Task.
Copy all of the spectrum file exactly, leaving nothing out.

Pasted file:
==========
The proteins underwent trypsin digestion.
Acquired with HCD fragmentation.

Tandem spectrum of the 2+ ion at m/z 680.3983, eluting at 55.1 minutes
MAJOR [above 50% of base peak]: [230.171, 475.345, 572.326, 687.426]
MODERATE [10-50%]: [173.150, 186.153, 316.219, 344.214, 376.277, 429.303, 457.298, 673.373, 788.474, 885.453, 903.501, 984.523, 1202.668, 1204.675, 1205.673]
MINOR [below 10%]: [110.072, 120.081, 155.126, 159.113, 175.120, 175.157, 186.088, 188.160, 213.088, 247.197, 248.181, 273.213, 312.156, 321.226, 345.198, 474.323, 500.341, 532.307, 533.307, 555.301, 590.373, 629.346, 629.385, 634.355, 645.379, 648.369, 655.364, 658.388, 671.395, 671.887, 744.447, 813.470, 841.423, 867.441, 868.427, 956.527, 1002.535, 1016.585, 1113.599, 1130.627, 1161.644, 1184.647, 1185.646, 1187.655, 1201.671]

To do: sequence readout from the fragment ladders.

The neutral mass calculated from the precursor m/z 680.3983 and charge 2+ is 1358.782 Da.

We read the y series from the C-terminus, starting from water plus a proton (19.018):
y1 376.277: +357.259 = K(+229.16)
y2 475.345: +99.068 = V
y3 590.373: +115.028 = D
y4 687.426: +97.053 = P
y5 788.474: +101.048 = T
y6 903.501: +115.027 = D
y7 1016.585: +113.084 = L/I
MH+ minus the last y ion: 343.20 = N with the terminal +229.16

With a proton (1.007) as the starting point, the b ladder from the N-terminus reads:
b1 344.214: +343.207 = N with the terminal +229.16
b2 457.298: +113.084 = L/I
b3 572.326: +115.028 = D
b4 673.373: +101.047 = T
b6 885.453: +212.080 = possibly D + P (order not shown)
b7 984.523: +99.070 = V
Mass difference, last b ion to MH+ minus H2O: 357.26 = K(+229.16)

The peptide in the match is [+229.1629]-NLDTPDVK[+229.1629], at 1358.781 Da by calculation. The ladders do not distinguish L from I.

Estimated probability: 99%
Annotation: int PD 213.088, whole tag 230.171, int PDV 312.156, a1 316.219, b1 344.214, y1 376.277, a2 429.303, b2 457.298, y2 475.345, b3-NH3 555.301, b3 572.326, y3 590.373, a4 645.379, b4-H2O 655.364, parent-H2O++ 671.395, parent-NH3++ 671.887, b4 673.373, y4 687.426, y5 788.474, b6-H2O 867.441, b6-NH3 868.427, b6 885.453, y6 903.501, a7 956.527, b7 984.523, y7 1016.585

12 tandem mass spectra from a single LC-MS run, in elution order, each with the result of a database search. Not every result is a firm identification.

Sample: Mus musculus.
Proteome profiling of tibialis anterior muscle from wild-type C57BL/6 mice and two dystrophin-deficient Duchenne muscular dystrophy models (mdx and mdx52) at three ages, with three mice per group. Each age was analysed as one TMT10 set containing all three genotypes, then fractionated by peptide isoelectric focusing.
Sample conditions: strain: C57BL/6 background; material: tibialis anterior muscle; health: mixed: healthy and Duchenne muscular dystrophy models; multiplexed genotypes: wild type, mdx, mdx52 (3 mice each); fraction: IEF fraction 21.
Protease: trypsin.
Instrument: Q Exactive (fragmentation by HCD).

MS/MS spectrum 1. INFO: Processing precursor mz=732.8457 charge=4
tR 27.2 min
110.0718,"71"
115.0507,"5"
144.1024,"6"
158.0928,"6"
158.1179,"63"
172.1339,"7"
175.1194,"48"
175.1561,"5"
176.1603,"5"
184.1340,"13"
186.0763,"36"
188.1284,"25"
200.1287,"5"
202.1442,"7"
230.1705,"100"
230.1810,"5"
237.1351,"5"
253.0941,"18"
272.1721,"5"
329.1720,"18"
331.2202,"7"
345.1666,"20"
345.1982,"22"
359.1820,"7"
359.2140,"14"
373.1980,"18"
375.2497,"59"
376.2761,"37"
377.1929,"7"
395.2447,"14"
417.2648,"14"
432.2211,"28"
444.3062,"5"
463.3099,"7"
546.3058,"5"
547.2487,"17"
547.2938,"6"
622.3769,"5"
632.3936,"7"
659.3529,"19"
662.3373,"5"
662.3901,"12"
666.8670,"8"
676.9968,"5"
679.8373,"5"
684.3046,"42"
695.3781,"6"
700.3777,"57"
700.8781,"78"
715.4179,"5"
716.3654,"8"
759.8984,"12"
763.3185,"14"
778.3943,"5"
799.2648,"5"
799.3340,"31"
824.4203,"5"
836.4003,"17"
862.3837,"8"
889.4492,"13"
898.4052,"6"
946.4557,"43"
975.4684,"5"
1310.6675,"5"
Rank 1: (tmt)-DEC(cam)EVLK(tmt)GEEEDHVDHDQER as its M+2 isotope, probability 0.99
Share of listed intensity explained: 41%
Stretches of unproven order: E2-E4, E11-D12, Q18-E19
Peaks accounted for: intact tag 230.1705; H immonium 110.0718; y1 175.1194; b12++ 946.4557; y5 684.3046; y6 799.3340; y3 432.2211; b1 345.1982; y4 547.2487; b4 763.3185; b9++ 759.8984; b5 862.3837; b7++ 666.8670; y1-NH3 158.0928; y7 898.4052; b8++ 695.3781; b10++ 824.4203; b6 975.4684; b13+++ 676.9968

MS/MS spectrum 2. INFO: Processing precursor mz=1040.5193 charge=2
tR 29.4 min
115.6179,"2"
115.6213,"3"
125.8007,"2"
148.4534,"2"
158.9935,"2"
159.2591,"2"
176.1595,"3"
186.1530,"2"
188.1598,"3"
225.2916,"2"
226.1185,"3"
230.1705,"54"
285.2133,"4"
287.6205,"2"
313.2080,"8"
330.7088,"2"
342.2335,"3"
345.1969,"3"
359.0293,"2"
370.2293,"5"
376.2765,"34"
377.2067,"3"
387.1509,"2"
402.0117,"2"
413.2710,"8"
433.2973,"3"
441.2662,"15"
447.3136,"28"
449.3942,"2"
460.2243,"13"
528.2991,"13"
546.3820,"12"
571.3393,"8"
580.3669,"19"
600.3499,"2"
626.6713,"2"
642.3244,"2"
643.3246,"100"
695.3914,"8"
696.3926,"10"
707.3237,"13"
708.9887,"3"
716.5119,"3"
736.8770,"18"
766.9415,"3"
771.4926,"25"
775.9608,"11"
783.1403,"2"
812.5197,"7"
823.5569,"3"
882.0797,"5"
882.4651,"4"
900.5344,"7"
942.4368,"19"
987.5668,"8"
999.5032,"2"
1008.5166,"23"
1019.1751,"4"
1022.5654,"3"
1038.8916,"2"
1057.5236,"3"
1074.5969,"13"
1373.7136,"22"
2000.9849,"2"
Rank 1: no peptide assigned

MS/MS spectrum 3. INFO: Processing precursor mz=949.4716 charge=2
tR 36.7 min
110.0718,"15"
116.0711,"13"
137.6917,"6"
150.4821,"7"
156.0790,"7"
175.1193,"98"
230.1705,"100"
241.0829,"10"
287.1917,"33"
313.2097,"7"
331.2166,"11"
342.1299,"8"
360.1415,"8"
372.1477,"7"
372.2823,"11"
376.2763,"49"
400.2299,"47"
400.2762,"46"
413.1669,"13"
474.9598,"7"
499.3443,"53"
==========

The proteins underwent trypsin digestion.
Acquired with HCD fragmentation.

Tandem spectrum of the 2+ ion at m/z 680.3983, eluting at 55.1 minutes
MAJOR [above 50% of base peak]: [230.171, 475.345, 572.326, 687.426]
MODERATE [10-50%]: [173.150, 186.153, 316.219, 344.214, 376.277, 429.303, 457.298, 673.373, 788.474, 885.453, 903.501, 984.523, 1202.668, 1204.675, 1205.673]
MINOR [below 10%]: [110.072, 120.081, 155.126, 159.113, 175.120, 175.157, 186.088, 188.160, 213.088, 247.197, 248.181, 273.213, 312.156, 321.226, 345.198, 474.323, 500.341, 532.307, 533.307, 555.301, 590.373, 629.346, 629.385, 634.355, 645.379, 648.369, 655.364, 658.388, 671.395, 671.887, 744.447, 813.470, 841.423, 867.441, 868.427, 956.527, 1002.535, 1016.585, 1113.599, 1130.627, 1161.644, 1184.647, 1185.646, 1187.655, 1201.671]

To do: sequence readout from the fragment ladders.

The neutral mass calculated from the precursor m/z 680.3983 and charge 2+ is 1358.782 Da.

We read the y series from the C-terminus, starting from water plus a proton (19.018):
y1 376.277: +357.259 = K(+229.16)
y2 475.345: +99.068 = V
y3 590.373: +115.028 = D
y4 687.426: +97.053 = P
y5 788.474: +101.048 = T
y6 903.501: +115.027 = D
y7 1016.585: +113.084 = L/I
MH+ minus the last y ion: 343.20 = N with the terminal +229.16

With a proton (1.007) as the starting point, the b ladder from the N-terminus reads:
b1 344.214: +343.207 = N with the terminal +229.16
b2 457.298: +113.084 = L/I
b3 572.326: +115.028 = D
b4 673.373: +101.047 = T
b6 885.453: +212.080 = possibly D + P (order not shown)
b7 984.523: +99.070 = V
Mass difference, last b ion to MH+ minus H2O: 357.26 = K(+229.16)

The peptide in the match is [+229.1629]-NLDTPDVK[+229.1629], at 1358.781 Da by calculation. The ladders do not distinguish L from I.

Estimated probability: 99%
Annotation: int PD 213.088, whole tag 230.171, int PDV 312.156, a1 316.219, b1 344.214, y1 376.277, a2 429.303, b2 457.298, y2 475.345, b3-NH3 555.301, b3 572.326, y3 590.373, a4 645.379, b4-H2O 655.364, parent-H2O++ 671.395, parent-NH3++ 671.887, b4 673.373, y4 687.426, y5 788.474, b6-H2O 867.441, b6-NH3 868.427, b6 885.453, y6 903.501, a7 956.527, b7 984.523, y7 1016.585

12 tandem mass spectra from a single LC-MS run, in elution order, each with the result of a database search. Not every result is a firm identification.

Sample: Mus musculus.
Proteome profiling of tibialis anterior muscle from wild-type C57BL/6 mice and two dystrophin-deficient Duchenne muscular dystrophy models (mdx and mdx52) at three ages, with three mice per group. Each age was analysed as one TMT10 set containing all three genotypes, then fractionated by peptide isoelectric focusing.
Sample conditions: strain: C57BL/6 background; material: tibialis anterior muscle; health: mixed: healthy and Duchenne muscular dystrophy models; multiplexed genotypes: wild type, mdx, mdx52 (3 mice each); fraction: IEF fraction 21.
Protease: trypsin.
Instrument: Q Exactive (fragmentation by HCD).

MS/MS spectrum 1. INFO: Processing precursor mz=732.8457 charge=4
tR 27.2 min
110.0718,"71"
115.0507,"5"
144.1024,"6"
158.0928,"6"
158.1179,"63"
172.1339,"7"
175.1194,"48"
175.1561,"5"
176.1603,"5"
184.1340,"13"
186.0763,"36"
188.1284,"25"
200.1287,"5"
202.1442,"7"
230.1705,"100"
230.1810,"5"
237.1351,"5"
253.0941,"18"
272.1721,"5"
329.1720,"18"
331.2202,"7"
345.1666,"20"
345.1982,"22"
359.1820,"7"
359.2140,"14"
373.1980,"18"
375.2497,"59"
376.2761,"37"
377.1929,"7"
395.2447,"14"
417.2648,"14"
432.2211,"28"
444.3062,"5"
463.3099,"7"
546.3058,"5"
547.2487,"17"
547.2938,"6"
622.3769,"5"
632.3936,"7"
659.3529,"19"
662.3373,"5"
662.3901,"12"
666.8670,"8"
676.9968,"5"
679.8373,"5"
684.3046,"42"
695.3781,"6"
700.3777,"57"
700.8781,"78"
715.4179,"5"
716.3654,"8"
759.8984,"12"
763.3185,"14"
778.3943,"5"
799.2648,"5"
799.3340,"31"
824.4203,"5"
836.4003,"17"
862.3837,"8"
889.4492,"13"
898.4052,"6"
946.4557,"43"
975.4684,"5"
1310.6675,"5"
Rank 1: (tmt)-DEC(cam)EVLK(tmt)GEEEDHVDHDQER as its M+2 isotope, probability 0.99
Share of listed intensity explained: 41%
Stretches of unproven order: E2-E4, E11-D12, Q18-E19
Peaks accounted for: intact tag 230.1705; H immonium 110.0718; y1 175.1194; b12++ 946.4557; y5 684.3046; y6 799.3340; y3 432.2211; b1 345.1982; y4 547.2487; b4 763.3185; b9++ 759.8984; b5 862.3837; b7++ 666.8670; y1-NH3 158.0928; y7 898.4052; b8++ 695.3781; b10++ 824.4203; b6 975.4684; b13+++ 676.9968

MS/MS spectrum 2. INFO: Processing precursor mz=1040.5193 charge=2
tR 29.4 min
115.6179,"2"
115.6213,"3"
125.8007,"2"
148.4534,"2"
158.9935,"2"
159.2591,"2"
176.1595,"3"
186.1530,"2"
188.1598,"3"
225.2916,"2"
226.1185,"3"
230.1705,"54"
285.2133,"4"
287.6205,"2"
313.2080,"8"
330.7088,"2"
342.2335,"3"
345.1969,"3"
359.0293,"2"
370.2293,"5"
376.2765,"34"
377.2067,"3"
387.1509,"2"
402.0117,"2"
413.2710,"8"
433.2973,"3"
441.2662,"15"
447.3136,"28"
449.3942,"2"
460.2243,"13"
528.2991,"13"
546.3820,"12"
571.3393,"8"
580.3669,"19"
600.3499,"2"
626.6713,"2"
642.3244,"2"
643.3246,"100"
695.3914,"8"
696.3926,"10"
707.3237,"13"
708.9887,"3"
716.5119,"3"
736.8770,"18"
766.9415,"3"
771.4926,"25"
775.9608,"11"
783.1403,"2"
812.5197,"7"
823.5569,"3"
882.0797,"5"
882.4651,"4"
900.5344,"7"
942.4368,"19"
987.5668,"8"
999.5032,"2"
1008.5166,"23"
1019.1751,"4"
1022.5654,"3"
1038.8916,"2"
1057.5236,"3"
1074.5969,"13"
1373.7136,"22"
2000.9849,"2"
Rank 1: no peptide assigned

MS/MS spectrum 3. INFO: Processing precursor mz=949.4716 charge=2
tR 36.7 min
110.0718,"15"
116.0711,"13"
137.6917,"6"
150.4821,"7"
156.0790,"7"
175.1193,"98"
230.1705,"100"
241.0829,"10"
287.1917,"33"
313.2097,"7"
331.2166,"11"
342.1299,"8"
360.1415,"8"
372.1477,"7"
372.2823,"11"
376.2763,"49"
400.2299,"47"
400.2762,"46"
413.1669,"13"
474.9598,"7"
499.3443,"53"